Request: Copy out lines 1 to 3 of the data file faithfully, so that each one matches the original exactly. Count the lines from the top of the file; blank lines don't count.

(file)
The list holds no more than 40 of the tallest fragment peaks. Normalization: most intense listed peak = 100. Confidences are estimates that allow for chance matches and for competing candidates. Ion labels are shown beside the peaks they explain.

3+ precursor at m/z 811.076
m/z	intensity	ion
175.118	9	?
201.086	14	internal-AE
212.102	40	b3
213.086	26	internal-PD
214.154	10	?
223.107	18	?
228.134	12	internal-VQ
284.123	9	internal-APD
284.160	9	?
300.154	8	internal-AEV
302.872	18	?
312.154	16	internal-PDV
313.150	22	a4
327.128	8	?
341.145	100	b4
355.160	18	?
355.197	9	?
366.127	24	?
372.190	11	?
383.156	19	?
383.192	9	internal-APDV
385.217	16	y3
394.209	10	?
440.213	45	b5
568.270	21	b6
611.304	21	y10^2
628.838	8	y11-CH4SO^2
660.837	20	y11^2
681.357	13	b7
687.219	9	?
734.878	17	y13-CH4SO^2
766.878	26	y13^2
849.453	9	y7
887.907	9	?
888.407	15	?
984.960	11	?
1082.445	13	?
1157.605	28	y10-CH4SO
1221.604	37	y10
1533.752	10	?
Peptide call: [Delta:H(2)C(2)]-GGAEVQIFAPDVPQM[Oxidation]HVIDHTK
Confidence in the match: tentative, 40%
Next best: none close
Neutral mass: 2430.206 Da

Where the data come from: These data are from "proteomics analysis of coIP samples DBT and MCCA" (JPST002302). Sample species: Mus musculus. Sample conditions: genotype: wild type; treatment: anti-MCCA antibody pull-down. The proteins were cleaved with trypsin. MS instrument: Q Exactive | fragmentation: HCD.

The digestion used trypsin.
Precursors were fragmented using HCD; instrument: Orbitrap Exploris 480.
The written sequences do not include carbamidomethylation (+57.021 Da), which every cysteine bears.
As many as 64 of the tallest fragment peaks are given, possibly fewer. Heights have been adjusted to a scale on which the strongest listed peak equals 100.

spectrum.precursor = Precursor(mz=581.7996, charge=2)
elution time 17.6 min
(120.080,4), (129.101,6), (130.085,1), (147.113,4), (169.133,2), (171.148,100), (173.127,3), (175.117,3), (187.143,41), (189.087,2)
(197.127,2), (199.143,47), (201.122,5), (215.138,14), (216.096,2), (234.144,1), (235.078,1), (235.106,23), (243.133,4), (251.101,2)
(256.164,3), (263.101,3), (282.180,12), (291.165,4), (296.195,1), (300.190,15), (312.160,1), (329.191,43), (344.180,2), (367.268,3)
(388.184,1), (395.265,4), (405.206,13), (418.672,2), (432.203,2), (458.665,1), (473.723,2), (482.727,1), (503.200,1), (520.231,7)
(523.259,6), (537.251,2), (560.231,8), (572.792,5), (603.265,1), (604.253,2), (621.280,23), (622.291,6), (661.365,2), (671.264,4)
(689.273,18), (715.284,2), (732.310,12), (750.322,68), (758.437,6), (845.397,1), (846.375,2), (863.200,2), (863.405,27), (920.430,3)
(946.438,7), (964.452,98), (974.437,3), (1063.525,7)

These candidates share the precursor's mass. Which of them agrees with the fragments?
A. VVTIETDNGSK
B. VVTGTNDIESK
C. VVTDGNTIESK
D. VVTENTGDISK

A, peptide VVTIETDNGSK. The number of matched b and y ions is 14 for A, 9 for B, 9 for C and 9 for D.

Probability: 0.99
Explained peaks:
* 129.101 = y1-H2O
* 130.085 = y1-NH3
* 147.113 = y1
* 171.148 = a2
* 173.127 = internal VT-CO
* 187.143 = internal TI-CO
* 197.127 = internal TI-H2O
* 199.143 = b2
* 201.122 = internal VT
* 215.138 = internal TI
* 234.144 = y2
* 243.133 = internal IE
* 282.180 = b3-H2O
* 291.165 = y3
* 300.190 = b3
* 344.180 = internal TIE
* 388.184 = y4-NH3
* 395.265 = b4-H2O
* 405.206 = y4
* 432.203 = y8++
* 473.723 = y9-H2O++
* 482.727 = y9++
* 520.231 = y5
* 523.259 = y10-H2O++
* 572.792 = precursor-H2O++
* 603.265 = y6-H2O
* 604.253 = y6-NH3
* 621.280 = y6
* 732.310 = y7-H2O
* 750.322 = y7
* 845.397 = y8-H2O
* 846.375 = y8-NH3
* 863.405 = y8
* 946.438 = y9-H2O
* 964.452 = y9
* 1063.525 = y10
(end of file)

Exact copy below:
The list holds no more than 40 of the tallest fragment peaks. Normalization: most intense listed peak = 100. Confidences are estimates that allow for chance matches and for competing candidates. Ion labels are shown beside the peaks they explain.

3+ precursor at m/z 811.076
m/z	intensity	ion